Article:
Jake was likely hit by a car at some point earlier in his young life. His left front leg needs amputation. His right hip needs FMO (Femoral Head Osteotomy) surgery.
Repair broken leg-not an option: We were hoping to repair his leg. This would save on costs and quality of life, but the leg break is too close to the wrist joint to create a stable joint. The ligaments have been stretched too much also so he would have other issues IF it could be saved.
Fuse bones together-not an option: The problem with fusion is the ligaments and tendons are so stretched, having been left for over a year without medical care. Probability is so high the leg will need to come off within a few years anyway. The other big issue is the damage to the bone that occurred so if it was fused, the leg would be shorter than the other. This would compound arthritic changes even more and distorting the skeleton creating/increasing areas of pain & discomfort.
Amputation: Only option left. Jake hobbles on the front leg if he uses it so it will be actually easier for him without it.
Amputate front leg then do FMO surgery.
The reasoning for amputation of the front leg first is to reduce the weight off the hip from a non functioning leg.
Then once amputation is healed healed enough, the FMO surgery can take place.
The head of his femur is not in socket. He is bone on bone in the right hip from what was likely an injury caused by being hit by a car.
The FMO creates a different set of circumstances and needs. The head of the femur is cut off so the part of the long strong leg bone that fits into the socket is gone. The muscles now have to hold the leg in place. This takes time to rebuild the muscle mass as the bone is gone so the one hip looks "flattened" and not as bulked up as the other. This will be a bit less noticable as Jake is furry, & once the coat regrows following surgery!
That his front leg was never treated, compounds his pain (and our frustration) as none of this would have been necessary had he received care promptly. I truly wish there was some miracle to implement here so the front leg could be repaired as close to "new" as possible. Likely if he had gotten treatment when it first happened, none of this would be necessary. :(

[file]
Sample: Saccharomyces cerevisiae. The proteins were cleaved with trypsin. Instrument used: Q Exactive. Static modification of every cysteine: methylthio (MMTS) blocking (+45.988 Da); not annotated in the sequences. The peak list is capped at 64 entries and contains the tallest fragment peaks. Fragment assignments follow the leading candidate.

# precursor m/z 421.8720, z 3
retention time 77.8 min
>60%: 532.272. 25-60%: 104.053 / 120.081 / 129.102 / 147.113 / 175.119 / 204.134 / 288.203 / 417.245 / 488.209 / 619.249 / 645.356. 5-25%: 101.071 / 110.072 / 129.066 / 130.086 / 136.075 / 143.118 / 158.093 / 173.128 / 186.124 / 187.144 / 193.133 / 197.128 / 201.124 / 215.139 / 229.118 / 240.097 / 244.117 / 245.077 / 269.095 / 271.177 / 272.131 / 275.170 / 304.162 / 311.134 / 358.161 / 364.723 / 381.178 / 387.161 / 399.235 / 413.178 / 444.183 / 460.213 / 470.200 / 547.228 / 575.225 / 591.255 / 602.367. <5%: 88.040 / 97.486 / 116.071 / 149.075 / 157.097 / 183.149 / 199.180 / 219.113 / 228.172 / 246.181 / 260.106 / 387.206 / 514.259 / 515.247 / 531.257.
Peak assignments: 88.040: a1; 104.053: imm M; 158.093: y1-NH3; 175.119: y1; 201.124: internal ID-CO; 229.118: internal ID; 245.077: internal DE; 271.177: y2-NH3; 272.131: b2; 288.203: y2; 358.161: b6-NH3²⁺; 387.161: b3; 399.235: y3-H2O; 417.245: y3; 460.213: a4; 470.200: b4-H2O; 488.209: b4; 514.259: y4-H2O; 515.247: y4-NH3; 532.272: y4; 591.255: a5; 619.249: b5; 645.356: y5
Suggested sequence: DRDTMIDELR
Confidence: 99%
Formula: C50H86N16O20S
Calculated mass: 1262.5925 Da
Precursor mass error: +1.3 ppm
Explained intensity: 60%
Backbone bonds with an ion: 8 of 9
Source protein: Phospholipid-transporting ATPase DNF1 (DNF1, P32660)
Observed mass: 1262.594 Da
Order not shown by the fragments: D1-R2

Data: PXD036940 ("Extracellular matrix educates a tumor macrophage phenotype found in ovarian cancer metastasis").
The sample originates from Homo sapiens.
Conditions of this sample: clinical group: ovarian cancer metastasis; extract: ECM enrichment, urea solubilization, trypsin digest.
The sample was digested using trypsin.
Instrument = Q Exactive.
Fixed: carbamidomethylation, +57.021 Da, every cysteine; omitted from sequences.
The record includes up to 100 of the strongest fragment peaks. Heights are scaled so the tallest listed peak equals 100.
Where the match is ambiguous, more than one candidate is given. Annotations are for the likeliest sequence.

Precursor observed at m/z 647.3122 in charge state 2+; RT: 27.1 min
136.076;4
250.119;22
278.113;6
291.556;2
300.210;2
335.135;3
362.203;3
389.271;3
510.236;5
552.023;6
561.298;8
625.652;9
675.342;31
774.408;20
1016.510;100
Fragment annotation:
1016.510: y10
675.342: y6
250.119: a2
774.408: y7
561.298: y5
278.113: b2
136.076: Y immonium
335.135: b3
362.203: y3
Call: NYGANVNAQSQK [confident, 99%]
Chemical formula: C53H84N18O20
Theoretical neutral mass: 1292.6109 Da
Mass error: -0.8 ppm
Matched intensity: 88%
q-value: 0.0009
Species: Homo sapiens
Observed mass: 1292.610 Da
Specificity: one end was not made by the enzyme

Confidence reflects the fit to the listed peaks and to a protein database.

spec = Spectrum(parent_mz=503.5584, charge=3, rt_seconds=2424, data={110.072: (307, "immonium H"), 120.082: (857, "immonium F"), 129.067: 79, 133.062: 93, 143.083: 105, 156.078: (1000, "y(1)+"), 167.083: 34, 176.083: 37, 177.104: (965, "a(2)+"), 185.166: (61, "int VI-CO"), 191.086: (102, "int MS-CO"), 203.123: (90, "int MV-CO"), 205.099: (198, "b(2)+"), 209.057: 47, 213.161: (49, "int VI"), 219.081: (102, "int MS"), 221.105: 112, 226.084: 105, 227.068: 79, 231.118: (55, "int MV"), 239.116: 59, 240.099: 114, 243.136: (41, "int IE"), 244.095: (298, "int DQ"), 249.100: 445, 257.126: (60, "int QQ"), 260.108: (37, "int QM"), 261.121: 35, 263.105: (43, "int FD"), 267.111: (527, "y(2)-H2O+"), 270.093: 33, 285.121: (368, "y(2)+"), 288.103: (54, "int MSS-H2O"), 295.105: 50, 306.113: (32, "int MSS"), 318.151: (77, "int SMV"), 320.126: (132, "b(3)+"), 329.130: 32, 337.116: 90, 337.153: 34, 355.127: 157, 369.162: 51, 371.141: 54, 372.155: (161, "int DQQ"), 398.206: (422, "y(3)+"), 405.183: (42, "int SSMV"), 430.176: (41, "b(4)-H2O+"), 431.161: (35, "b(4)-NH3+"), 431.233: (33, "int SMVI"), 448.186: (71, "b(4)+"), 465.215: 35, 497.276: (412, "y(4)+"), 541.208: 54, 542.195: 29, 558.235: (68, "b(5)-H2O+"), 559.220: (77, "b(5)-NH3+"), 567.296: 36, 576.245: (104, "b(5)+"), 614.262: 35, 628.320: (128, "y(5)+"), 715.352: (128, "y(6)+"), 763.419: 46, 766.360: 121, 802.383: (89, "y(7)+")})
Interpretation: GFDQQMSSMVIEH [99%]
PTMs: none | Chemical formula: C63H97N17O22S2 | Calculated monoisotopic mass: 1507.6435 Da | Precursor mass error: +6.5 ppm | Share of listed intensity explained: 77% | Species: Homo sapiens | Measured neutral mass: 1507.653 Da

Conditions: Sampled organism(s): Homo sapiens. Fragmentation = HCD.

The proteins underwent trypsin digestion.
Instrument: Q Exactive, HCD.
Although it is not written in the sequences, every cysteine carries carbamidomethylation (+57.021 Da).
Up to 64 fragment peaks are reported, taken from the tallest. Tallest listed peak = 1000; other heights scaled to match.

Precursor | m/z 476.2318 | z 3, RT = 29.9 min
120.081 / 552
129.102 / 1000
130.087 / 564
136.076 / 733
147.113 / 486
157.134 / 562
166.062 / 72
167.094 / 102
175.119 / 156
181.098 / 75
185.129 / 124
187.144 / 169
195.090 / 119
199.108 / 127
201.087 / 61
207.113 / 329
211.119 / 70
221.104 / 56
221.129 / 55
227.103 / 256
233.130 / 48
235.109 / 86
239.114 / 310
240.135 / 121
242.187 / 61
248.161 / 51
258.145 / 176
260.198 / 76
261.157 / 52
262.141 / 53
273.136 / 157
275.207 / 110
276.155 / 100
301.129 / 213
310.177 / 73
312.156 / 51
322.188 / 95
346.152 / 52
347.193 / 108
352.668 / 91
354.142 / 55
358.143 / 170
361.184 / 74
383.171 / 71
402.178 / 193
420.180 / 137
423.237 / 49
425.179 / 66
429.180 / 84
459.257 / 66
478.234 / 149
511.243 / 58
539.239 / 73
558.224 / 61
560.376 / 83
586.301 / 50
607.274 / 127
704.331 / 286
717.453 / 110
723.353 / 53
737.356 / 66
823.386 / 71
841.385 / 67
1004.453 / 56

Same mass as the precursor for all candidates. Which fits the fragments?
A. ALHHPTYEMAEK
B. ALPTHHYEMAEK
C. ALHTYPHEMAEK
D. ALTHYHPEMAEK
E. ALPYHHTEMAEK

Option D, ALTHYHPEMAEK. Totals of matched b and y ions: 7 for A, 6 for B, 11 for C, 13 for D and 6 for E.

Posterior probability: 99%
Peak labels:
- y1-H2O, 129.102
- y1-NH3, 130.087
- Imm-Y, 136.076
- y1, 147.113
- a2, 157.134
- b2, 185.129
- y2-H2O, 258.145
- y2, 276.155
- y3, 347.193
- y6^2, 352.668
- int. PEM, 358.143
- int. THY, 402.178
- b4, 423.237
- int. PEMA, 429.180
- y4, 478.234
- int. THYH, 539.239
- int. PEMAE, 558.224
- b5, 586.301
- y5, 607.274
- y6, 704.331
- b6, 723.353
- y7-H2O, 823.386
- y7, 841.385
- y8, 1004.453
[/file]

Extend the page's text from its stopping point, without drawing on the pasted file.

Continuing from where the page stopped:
Rest assured, that with the proper rehab, very few will be able to tell this was ever done. The dog is not limited by this procedure if rehab is done correctly. The vet will tell you what to look for, that the dog will never be able to run hard all day again, stamina will be limited, etc. BUT if rehab is done right, it is much better than the pain of bones rubbing so the dog does all he wants to do.
Range of motion exercises, scar management and working on strengthening the muscles will be included in his rehab.
Surgery #1: The first surgery could happen on 8/2/17 and Jake would need to be taken over on 8/1 for the fentanol patch to be applied. He would likely stay 2 nights then be able to come home.
Pain management and wound management is needed as it is likely he will develop a seroma (a pocket of fluid that may require drains) despite the leg being removed.
Surgery #2: If healing goes well, the second surgery could happen 8 to 12 weeks later, anywhere from Oct - Dec 2017.
Rehabilitation: Jake will need to be leash only following the FMO surgery for 6 weeks. Once the wound is fully healed, swimming and/or use of an underwater treadmill is an excellent way to build strength and help improve muscle mass.
Amputation will run $1500- $2000.
FMO Surgery will run $1500- $2000.
Total funds needed: $3000. - $4000.
Jake was a wonderful patient and won hearts at the vet's office too! He has such a sweet disposition for having managed so much pain over such an extended time.
Jake is one tough "cookie" and has the character of a survivor. I have no doubt this dog has a purpose he is meant to fulfill.
- Michael Iovanna
- Debbie Halbert
- Terry Wier
- Marilyn Bromage
#1 fundraising platform
More people start fundraisers on GoFundMe than on any other platform. Learn more
In the rare case something isn’t right, we will work with you to determine if misuse occurred. Learn more
Expert advice, 24/7
Contact us with your questions and we’ll answer, day or night. Learn more